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From People's Rights to Corporate Privilege: A South Feminist Critique of the HLP Report on Post 2015 Development Agenda

The High Level Panel of Eminent Persons Report on the Post 2015 Development Agenda conveys a questionable sense of optimism for women. The report at first appears to have positively responded to the world-wide call from women to have a stand-alone and expanded gender equality goal. There are targets for gender, children and young people across several of the goals, as well as possibilities for indicators on gender, children and young people to be later developed at country level. Sexual and reproductive health and rights is also explicit.

The much awaited High-Level Panel (HLP) Report on the Post-2015 development agenda is deeply disappointing for LDC civil society. While setting the ending of extreme poverty as a core objective, and an aspiration to ensure every person achieves a basic standard of well-being, it ignores existing agreements that focus particularly on the world’s poorest and most marginalised LDCs.

The HLP Report ironically gives no “special attention” to the LDCs, as called for in previously agreed development efforts. It is even regressive in the spirit of global partnership,

United Nations independent experts today called on countries to ensure the post-2015 development agenda focuses on equality, social protection and accountability, noting that one billion people around the world are still living in poverty.

“The rise of inequality has severely undermined the achievements of the Millennium Development Goals, or MDGs,” the independent experts said in their message to Member States which will meet this week in New York to discuss how to a shape a new set of global development goals for the period after the 2015 deadline of the MDGs.

Developing countries stressed the importance of international economic factors and means of implementation in formulating the United Nations Sustainable Development Goals (SDGs).

The third session of the United Nations General Assembly Open Working Group (OWG) on Sustainable Development Goals took place on 22-24 May in New York. The thematic clusters were food security and nutrition, sustainable agriculture, desertification, land degradation and drought, as well as water and sanitation.

Magdalena Sepúlveda.

Interview with Magdalena Sepúlveda, Special UN Rapporteur for Human Rights and Extreme Poverty

What are the Guiding Principles on Extreme Poverty and Human Rights?

They are a set of human rights norms recently adopted by the UN Human Rights Council. They provide, for the first time, global policy guidelines validating specific obligations incumbent on States with respect to persons living in extreme poverty.

Alexandra Spieldoch.  (Photo:
Global food for thought.)

This publication analyses the role gender equality plays in the post-Rio+20 process for a new development agenda centered around a set of SDGs. It looks at proposals and efforts to integrate gender equality and women's rights into efforts to define the SDGs and argues that a new global women's coalition of committed advocates and women's rights activists to focus more aggressively on governance and policy reform in the post-2015 development agenda, particularly on macro-economic policy reform.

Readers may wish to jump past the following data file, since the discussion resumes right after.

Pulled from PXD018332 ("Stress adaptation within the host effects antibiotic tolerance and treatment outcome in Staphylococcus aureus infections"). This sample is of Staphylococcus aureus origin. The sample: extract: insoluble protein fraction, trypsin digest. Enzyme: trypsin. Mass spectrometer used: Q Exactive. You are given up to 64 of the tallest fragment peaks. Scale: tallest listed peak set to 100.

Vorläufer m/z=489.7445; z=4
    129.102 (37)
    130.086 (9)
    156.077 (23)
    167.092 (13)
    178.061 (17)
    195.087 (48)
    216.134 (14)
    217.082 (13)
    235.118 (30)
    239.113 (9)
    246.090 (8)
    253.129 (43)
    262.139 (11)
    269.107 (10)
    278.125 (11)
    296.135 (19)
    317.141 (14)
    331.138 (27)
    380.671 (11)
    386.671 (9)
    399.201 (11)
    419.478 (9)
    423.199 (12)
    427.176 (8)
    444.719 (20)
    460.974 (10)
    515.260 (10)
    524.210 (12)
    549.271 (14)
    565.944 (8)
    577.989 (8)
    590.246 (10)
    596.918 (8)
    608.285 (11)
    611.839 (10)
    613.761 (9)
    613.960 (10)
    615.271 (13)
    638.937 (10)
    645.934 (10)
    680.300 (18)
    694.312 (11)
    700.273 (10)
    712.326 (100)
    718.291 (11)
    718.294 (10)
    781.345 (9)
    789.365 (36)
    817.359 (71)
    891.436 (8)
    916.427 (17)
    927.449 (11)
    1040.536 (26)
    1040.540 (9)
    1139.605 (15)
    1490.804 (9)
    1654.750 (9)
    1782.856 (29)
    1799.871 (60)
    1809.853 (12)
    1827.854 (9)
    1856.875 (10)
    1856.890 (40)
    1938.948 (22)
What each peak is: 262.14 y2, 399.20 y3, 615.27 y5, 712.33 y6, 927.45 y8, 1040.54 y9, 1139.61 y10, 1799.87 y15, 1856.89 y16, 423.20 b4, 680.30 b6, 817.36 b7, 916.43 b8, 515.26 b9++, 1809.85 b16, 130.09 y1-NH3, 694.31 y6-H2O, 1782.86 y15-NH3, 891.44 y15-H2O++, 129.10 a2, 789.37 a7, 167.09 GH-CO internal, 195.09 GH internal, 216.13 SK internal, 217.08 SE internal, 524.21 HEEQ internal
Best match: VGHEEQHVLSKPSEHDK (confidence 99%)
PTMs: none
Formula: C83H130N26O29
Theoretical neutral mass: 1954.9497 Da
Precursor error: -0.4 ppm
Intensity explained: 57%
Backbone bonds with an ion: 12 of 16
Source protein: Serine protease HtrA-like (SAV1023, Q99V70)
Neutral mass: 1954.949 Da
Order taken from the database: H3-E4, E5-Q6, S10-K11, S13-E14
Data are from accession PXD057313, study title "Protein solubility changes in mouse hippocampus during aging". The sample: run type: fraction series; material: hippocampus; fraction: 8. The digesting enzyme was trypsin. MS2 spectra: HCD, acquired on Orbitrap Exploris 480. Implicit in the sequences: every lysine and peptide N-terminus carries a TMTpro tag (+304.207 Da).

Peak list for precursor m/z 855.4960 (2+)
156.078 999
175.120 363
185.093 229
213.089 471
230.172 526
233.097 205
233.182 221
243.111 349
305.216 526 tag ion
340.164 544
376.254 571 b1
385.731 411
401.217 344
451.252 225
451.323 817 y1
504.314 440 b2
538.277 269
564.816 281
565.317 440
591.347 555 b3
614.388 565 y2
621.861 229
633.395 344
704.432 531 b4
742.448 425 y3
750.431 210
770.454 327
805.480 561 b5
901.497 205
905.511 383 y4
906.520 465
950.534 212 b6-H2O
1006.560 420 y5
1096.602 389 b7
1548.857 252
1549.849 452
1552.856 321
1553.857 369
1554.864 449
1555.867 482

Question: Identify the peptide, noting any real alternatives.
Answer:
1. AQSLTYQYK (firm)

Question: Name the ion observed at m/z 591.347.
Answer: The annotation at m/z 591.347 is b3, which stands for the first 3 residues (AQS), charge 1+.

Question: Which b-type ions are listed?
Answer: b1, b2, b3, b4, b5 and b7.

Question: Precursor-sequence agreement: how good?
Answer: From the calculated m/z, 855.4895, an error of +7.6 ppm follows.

A conceptual discussion will precede the identification of specific Sustainable Development Goals as momentum picks up on the follow-up to the June 2012 Conference on Sustainable Development (Rio+20 Conference).

Two topics will be the focus of the second session of the United Nations General Assembly Open Working Group (OWG) on Sustainable Development Goals (SDGs) that will take place on 17-19 April at the UN headquarters in New York. The first will be on conceptualising the SDGs and the SDG process, and the second on poverty eradication.

This time it is Cyprus' turn to face bitter financial crisis as bank depositors get hit and capital controls are imposed. Will the lessons about these crises ever be learnt?

The Cyprus crisis has again shown that over-dependence on the financial sector and an unregulated and liberalised financial system can cause havoc to an economy.

The particular manner in which a financial crisis manifests itself may be different from country to country, depending on the ways that country became financially over-reliant or over-liberalised, and also on how ever-changing external conditions impact on the country.

"Illicit financial flows - generated from crime, corruption, embezzlement and tax evasion - represent a major drain on the resources of developing countries, reducing tax revenues and investment inflows, hindering development, exacerbating poverty and undermining the enjoyment of human rights," a United Nations independent expert has said.

In an interim report presented at the current twenty-second session of the UN Human Rights Council, Independent Expert on foreign debt Mr Cephas Lumina said that it is estimated that, on average, developing countries lost between US$783 billion and US$1,138 billion in illicit financial outflows in 2010.

The expert added that these flows have increased in real terms to 8.6 per cent over the period 2001-2010, suggesting that existing measures to tackle the problem have not had a significant impact.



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